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Global Pulp News FOREWORD: Reasons to be cheerful: There are four!

FOREWORD: Reasons to be cheerful: There are four!

Spring is in the air here in Sweden, a time when there is always a hint of optimism as we look forward to longer days, warmer nights and the summer break. But there’s a more tangible sign that optimism is returning to the Swedish paper industry too: After a period of stagnation and machine closures, we are seeing several new paper machines starting up this year, a clear sign that the industry is investing to adapt to the disruption brought on the graphic paper sector by digital technology.

Sweden remains in the top four of European paper producers, but there have only been four new paper machines built in the country since the millennium. In comparison, neighbouring Finland has built none. Over 80 paper machines have been shut down in Scandinavia over the same period, mainly in the graphic paper sector, as Sweden and Finland combined have removed over eight million tonnes of production capacity from the market. Most of these volumes have been replaced by new or expanded existing capacity, but Swedish paper production today is on the same level as 20 years ago.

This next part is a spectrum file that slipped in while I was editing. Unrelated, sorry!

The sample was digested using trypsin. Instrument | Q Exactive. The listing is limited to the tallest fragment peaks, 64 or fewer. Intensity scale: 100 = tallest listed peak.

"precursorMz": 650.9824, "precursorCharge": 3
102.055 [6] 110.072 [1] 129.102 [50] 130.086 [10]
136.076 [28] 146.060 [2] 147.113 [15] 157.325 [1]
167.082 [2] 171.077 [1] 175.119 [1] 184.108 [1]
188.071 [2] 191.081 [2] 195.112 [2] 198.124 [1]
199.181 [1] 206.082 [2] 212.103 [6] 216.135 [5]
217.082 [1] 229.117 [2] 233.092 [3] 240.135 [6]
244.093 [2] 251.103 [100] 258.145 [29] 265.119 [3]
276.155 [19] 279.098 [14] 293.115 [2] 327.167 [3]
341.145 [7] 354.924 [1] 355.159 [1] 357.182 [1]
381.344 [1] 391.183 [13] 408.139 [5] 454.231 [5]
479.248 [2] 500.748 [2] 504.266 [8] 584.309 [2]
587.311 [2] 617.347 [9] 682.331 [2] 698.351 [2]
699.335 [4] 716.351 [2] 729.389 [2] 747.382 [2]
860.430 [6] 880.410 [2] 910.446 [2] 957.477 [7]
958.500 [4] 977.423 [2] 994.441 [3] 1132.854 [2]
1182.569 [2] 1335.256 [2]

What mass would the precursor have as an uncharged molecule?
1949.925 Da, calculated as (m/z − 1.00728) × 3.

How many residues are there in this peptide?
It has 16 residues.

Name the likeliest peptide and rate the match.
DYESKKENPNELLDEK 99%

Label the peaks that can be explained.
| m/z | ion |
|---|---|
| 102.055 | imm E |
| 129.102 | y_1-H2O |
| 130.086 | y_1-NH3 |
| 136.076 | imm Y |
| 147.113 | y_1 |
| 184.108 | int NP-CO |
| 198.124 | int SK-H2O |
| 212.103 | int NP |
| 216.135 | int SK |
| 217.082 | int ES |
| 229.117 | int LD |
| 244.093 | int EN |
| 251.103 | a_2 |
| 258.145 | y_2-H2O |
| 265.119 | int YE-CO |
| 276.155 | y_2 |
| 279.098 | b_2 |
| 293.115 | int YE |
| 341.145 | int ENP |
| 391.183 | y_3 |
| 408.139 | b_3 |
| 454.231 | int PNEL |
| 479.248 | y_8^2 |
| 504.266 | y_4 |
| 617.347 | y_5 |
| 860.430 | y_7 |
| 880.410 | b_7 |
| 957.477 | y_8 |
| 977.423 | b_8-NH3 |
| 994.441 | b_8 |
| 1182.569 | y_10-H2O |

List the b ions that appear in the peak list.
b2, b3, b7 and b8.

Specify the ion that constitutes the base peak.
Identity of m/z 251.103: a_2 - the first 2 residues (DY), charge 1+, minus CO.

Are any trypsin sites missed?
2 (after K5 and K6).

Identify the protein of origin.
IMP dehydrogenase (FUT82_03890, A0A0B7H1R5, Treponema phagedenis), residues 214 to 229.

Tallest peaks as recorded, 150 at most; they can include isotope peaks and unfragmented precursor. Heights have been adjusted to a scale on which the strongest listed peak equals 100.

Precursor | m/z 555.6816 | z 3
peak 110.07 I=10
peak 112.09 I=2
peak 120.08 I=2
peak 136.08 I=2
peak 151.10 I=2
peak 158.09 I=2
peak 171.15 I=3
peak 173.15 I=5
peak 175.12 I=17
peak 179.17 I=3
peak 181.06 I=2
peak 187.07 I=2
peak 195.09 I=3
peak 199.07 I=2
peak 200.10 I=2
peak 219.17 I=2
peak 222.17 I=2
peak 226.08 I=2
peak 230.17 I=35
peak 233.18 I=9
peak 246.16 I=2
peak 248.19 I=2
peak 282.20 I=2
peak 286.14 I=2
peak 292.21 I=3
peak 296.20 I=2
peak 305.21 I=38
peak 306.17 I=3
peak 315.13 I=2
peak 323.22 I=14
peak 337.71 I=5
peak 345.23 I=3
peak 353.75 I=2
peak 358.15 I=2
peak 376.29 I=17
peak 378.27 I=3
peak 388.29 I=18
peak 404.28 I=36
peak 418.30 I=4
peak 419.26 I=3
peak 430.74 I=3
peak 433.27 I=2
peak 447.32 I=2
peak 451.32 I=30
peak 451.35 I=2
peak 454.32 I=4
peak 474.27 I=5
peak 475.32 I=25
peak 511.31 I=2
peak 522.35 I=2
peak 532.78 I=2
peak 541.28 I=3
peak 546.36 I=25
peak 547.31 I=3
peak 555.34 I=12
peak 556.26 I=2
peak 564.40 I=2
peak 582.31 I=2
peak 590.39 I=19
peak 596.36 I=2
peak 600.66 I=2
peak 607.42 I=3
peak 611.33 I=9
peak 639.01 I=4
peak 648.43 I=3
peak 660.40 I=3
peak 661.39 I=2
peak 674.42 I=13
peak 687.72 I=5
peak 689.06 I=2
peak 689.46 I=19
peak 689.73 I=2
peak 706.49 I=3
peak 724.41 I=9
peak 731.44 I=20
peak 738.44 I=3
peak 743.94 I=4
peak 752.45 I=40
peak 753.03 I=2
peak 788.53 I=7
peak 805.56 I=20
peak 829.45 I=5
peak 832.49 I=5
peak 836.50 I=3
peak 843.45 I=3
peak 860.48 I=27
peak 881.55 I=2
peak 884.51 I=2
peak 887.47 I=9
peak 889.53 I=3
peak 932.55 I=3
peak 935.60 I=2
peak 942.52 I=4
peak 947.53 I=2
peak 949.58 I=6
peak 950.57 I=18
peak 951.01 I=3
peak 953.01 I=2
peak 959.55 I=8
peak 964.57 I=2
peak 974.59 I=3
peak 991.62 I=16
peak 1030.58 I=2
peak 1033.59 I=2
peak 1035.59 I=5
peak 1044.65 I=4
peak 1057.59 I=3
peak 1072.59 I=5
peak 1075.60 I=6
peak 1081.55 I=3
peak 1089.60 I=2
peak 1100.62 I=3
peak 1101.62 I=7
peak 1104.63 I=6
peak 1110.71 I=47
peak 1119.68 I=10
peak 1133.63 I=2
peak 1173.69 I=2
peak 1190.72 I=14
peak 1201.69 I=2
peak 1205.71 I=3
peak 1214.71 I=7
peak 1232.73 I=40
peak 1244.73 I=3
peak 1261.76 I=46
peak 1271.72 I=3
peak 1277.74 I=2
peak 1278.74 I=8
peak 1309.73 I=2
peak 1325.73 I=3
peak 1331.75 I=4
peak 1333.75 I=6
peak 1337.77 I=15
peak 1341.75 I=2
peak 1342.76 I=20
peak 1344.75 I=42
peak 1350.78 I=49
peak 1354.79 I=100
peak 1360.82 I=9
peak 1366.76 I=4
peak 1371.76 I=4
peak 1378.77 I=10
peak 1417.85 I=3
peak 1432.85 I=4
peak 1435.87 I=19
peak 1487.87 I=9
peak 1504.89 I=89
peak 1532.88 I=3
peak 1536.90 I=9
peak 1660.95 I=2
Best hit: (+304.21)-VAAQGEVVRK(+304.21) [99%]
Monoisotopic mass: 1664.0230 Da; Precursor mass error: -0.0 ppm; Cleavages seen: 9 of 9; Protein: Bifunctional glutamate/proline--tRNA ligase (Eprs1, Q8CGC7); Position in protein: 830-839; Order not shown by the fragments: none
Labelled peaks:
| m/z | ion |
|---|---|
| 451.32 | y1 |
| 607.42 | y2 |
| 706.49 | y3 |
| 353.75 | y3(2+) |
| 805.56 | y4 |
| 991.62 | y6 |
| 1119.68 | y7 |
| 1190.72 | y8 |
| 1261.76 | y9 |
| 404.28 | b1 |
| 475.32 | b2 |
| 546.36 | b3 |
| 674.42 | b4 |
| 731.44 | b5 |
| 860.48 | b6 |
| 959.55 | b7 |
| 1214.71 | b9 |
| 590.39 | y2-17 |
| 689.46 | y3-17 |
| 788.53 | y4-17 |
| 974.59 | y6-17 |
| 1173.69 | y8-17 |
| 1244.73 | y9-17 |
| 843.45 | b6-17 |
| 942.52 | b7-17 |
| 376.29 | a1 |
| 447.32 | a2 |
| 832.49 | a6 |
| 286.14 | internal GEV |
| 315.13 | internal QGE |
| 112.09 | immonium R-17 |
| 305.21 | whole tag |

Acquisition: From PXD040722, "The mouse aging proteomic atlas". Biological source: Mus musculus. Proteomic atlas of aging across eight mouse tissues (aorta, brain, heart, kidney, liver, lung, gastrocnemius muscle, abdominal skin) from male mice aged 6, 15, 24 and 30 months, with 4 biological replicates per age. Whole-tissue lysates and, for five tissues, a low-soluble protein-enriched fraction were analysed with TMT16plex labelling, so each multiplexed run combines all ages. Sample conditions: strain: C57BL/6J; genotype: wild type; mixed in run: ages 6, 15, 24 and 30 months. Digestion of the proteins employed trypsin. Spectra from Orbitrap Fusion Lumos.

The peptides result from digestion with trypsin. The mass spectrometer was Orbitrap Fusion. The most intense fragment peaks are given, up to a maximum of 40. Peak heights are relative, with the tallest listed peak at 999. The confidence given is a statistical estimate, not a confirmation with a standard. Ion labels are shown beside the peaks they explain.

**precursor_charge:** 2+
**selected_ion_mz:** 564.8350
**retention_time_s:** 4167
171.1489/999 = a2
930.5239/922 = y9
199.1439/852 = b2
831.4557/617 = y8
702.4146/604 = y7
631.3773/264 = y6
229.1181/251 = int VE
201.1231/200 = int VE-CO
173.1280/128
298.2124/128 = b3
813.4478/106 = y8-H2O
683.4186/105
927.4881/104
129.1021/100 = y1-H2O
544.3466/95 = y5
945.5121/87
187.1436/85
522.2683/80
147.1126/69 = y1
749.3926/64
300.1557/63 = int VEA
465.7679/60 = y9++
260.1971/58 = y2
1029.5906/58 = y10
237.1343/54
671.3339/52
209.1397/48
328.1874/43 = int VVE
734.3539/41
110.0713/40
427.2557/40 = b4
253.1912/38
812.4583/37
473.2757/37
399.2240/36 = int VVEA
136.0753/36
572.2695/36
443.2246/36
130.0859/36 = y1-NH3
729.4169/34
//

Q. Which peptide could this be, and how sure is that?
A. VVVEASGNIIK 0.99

Now the mood is changing, and we will see three new machines start up in Sweden within a year with another planned for 2021. BillerudKorsnäs started up Skärblacka PM10 late last year with a capacity of 90 kton/y of MG papers. This year the company is also starting up PM 7 at Gruvön which will have a capacity of 550 kton/y of mainly liquid packaging board. The machine is the largest in the world of its kind and a clear indication of the transformation happening in Sweden as focus increases on growth areas such as packaging. 

Gruvön’s PM 7 will replace four older machines at the mill which will eventually be shut down when the new line ramps up to full speed, expected in 2021. Paper production capacity is currently at 615 kton/y on five machines but will rise to 850 kton/y combined on PM7 and the remaining PM 6 machine. Gruvön currently has an integrated pulp production capacity of 665 kton/y and has been selling 50-100 kton/y of this as market pulp. However, with the combined increases in paper production on the site and no major expansions decided on the pulp side, Gruvön will probably be a net market pulp buyer in the future.

Klippans Bruk is the third newcomer with PM 11 set to add 30 kton/y of tissue to the market in mid-2019. Sweden’s tissue sector remains buoyant although as a mature market, domestic consumption has stayed stable over the past few decades as you would expect. The key now is efficiency and investing in state-of-the-art equipment. As Klippan’s sole supplier of softwood pulp, we’re delighted to see the mill expanding and wish them all the best with the new project.

In addition, SCA Obbola is considering a new PM2 for 2021 which would have a capacity of 850 kton/y of kraftliner – another huge machine for the packaging market which is showing no sign of slowing.

As we approach midsummer, I’m looking forward to the joys of the season but also to a very interesting autumn and winter here in Sweden as a new generation of state-of-the-art paper machines start up to serve customers in Sweden and beyond.

Knut Omholt, Market Research Manager

 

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